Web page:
Then & now
by Roger Blanchard
Recently a friend gave me a copy of a January 22, 1973 issue of Newsweek. The cover title was “The Energy Crisis”. It’s interesting to look back and see how things have changed; or, to be more accurate, not changed.
Technological optimism prevailed back then as it does today. Here are a few excerpts from the article concerning nuclear power:
“Any crisis policy would eventually be doomed, of course, unless technology produces important new energy sources. And, happily, the outlook looks brighter after the ‘70s. By the mid-1980s, nuclear power, paced by the exotic fast-breeder reactor, will begin taking the load off fossil fuels. Nuclear energy may produce 13% of all U.S. power in 1985 vs. less than 1% today and then is expected to boost its share to 26% by 2000″.
“The fast-breeder reactor will have a major impact because, in seeming defiance of the laws of physics, it produces more atomic fuel-plutonium-than it burns.”
The article stated that experts in nuclear energy were confident in the success of fast-breeder reactors. As of 2009, there are no fast-breeder reactors in the U.S. and it’s questionable whether fast breeder reactors will ever provide energy for the U.S. The Clinch River experimental reactor, in Tennessee, was shut down years ago because of exorbitant costs and technical problems. Rather than providing 26% of our energy needs in 2000, nuclear power provided about 8% of total U.S. energy demand.
In terms of oil shale, the article stated:
“By 1985, rising prices of crude oil and natural gas may force two other promising developments onto the market–oil produced from shale so abundant in the American West, and gas produced from coal fields. There are pilot plants using both processes, but so far their output is too costly to compete. Shale oil, for instance, would cost about $7.50 a barrel vs. the present price of $3.25-$3.50 for a barrel of crude.”
Years ago I read congressional testimony from an executive of Exxon who at the time, ~1980, expressed the belief that by 2000, the U.S. would be producing 2 mb/d of oil from oil shale and 8 mb/d by 2025. As of 2009, no oil is produced from oil shale and it’s likely that no significant amount will be produced in the next 16 years.
The article mentioned atomic fusion and hydrogen, giving the impression that both would be a possibility at some point in the not-so-distant future. It’s not unusual to see similar statements today in media articles about energy.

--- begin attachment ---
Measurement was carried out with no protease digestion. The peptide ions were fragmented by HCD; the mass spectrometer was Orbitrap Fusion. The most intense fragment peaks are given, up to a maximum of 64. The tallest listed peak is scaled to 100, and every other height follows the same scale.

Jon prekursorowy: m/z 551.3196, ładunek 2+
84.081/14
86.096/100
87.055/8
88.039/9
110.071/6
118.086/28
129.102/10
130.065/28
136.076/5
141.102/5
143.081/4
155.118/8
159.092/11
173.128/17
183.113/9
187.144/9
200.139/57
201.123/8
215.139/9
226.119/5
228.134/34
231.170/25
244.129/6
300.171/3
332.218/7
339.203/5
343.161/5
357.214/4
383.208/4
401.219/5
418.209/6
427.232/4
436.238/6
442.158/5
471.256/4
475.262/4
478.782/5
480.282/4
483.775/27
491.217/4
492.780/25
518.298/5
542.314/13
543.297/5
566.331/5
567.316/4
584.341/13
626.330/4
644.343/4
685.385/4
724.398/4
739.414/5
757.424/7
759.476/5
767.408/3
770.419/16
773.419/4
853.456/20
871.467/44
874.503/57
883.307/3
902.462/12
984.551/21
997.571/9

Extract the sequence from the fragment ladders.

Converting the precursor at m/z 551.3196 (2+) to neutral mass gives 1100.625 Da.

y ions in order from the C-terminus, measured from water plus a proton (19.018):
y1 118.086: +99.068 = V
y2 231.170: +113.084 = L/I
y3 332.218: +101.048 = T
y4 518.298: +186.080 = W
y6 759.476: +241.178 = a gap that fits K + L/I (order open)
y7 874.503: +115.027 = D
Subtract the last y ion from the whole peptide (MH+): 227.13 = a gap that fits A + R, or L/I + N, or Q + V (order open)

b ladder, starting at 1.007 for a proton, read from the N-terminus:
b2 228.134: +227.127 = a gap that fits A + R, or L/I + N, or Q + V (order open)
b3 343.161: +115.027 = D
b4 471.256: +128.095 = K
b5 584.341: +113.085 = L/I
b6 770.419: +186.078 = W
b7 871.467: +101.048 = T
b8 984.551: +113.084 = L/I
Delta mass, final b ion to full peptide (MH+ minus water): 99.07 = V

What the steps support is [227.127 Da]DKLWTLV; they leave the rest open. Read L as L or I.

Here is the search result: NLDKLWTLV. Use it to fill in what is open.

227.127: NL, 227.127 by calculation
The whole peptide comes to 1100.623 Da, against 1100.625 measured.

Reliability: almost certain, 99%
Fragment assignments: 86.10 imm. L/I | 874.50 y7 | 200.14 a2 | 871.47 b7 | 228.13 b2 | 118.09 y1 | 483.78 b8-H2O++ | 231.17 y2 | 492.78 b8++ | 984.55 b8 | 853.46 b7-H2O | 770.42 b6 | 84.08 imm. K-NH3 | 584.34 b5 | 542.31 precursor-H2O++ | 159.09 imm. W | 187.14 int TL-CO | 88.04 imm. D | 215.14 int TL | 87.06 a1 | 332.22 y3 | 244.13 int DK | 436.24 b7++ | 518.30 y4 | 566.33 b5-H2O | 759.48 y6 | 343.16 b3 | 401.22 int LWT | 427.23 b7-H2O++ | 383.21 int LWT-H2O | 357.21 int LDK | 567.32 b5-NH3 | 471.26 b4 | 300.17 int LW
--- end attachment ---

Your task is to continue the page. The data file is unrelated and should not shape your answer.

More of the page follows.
It’s nice to be optimist, but it’s wise to be realistic when it comes to energy. There is considerable optimism these days, at least among some people, about cellulosic ethanol and oil from algae. In my view, these energy sources will only go as far as government subsidies take them.
There is also considerable optimism about electric and plug-in hybrid electric vehicles. Electric vehicles have been around since ~1890 and were fairly common in the early 1900s. The problems that have historically dogged electric vehicles have not suddenly gone away and I think those problems will limit their extent of market penetration in the future.
First, electric vehicles have been and continue to be expensive relative to petroleum-based vehicles. Plug-in hybrid electric vehicles will be expensive as well.
In a Time magazine article (Sept. 29, 2008), Bob Lutz, Vice Chairman at GM, was quoted as saying that GM hoped to bring the cost of the Chevy Volt (plug-in hybrid electric) down to $40,000 or less. Even if GM gets the price of the Volt to less than $40,000 (assuming they ultimately produce it), it won’t be much less. When taxes, options and freight are added in, the price could be considerably above $40,000.
If we assume a price of $40,000 for a Volt, how does that compare to a Nissan Versa in economic terms. According to the Nissan website, the Versa can be purchased for $10,000 so there is a $30,000 difference between a Versa and a Volt. The government is supposed to give a $7,500 tax credit for the Volt so a Volt would cost a buyer $32,500, or about three times that of a Versa.